Review by James Lindorf
We may know it as The Walt Disney Company today, but the company known for its theme parks and animated films was founded on October 16th, 1923, in Los Angeles as the Disney Brothers Studio. The company found immediate success with projects for “Alice’s Wonderland” and Oswald the Lucky Rabbit. Still, it was the 1929 introduction of “Steamboat Willie,” later renamed Mickey Mouse, that would bring Walt and Roy international acclaim and allow them to change the landscape of entertainment for the following century. What started with the brothers and a handful of animators is now the largest media company in the world, encompassing brands like ABC, ESPN, Lucas Film, and Marvel. All this year, the company has been celebrating its 100th anniversary at parks around the world, on Disney+, and now it is time to do it in theaters with “Wish.” Disney’s 62nd animated film feature film opens everywhere on November 22nd, hoping to pull in big numbers over the extended Thanksgiving weekend.
If you wanted to make an event film to celebrate 100 years of Disney, Chris Buck (Tarzan, Frozen, Frozen II) would be at or near the top of the shortlist. The co-director and co-writer brought in some familiar faces from his Disney past to help bring “Wish” to life. First is Fawn Veerasunthorn, who worked as a storyboard artist on “Frozen” and is making her directorial premiere with “Wish.” The next familiar face is Jennifer Lee (Frozen, Zootopia), a frequent writer and producer on many successful Disney projects. The lone new face in the writer’s room is Alison Moore (Manhunt, Beauty and the Beast), who, to date, only has experience writing for tween and adult television series. All four were given story by credits, but the screenplay for “Wish” was penned by Lee and Moore.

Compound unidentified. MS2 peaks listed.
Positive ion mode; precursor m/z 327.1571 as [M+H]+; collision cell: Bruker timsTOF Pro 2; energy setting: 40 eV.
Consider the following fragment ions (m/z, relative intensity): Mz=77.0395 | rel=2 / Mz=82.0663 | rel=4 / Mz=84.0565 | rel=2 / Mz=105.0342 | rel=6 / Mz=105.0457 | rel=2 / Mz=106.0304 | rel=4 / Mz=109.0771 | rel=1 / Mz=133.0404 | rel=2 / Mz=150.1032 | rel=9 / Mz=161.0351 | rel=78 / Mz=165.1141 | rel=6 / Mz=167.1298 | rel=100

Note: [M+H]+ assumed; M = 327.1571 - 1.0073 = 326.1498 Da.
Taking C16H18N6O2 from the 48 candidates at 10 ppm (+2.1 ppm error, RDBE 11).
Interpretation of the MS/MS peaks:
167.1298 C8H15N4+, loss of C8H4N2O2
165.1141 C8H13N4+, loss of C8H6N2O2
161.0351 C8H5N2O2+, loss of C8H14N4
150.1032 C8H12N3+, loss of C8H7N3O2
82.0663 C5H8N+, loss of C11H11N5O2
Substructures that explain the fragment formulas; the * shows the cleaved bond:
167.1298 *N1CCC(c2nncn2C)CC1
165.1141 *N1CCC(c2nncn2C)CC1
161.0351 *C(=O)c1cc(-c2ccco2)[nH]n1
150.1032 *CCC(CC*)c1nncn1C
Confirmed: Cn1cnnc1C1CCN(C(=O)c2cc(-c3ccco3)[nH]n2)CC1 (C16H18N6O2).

“Wish” takes place in the idyllic kingdom of Rosas, where wishes are protected and occasionally granted by the powerful wizard King Magnifico (Chris Pine). The story follows Asha (Ariana DeBose), who is just shy of her 18th birthday and on the cusp of becoming the sorcerer’s apprentice, the most coveted role in Rosas. When the sharp-witted idealist learns the sad fate awaiting the wishes of most of her community, including her mother Sakina (Natasha Rothwell) and 100-year-old grandfather Sabino (Victor Garber), it sets her on a collision course with Magnifico. Overpowered and outranked, Asha makes a wish so powerful that it is answered in the shape of a little ball of limitless energy she calls Star. With the help of her friends, family, and a little cosmic energy, Asha will stand up and fight fear with courage. The rest of the voice cast includes Jennifer Kumiyama (Awkward) and Evan Peters (Mare of Easttown) as Asha’s best friends and Alan Tudyk (Resident Alien) as her goat Valentino.
Asha may not be the typical Disney Princess, but she does have many of the typical princess accessories. She has multiple musical numbers, a cute animal sidekick, and a palace she is always trying to get into or away from. She even has a large group of friends, where each one has a specific physical or personality trait; there is an introvert, a lethargic one, a crabby one, and one who is constantly sneezing. Asha also has an art style similar to many of the older films. Most “Wish” is done in a digital 2-dimensional watercolor animation instead of the entirely traditional cell shading, but there are some modern flourishes throughout. The art style took a little getting used to because the blending of styles isn’t as in your face as in the Spider-verse films, but it eventually fades to the background and is just the look of Rosas.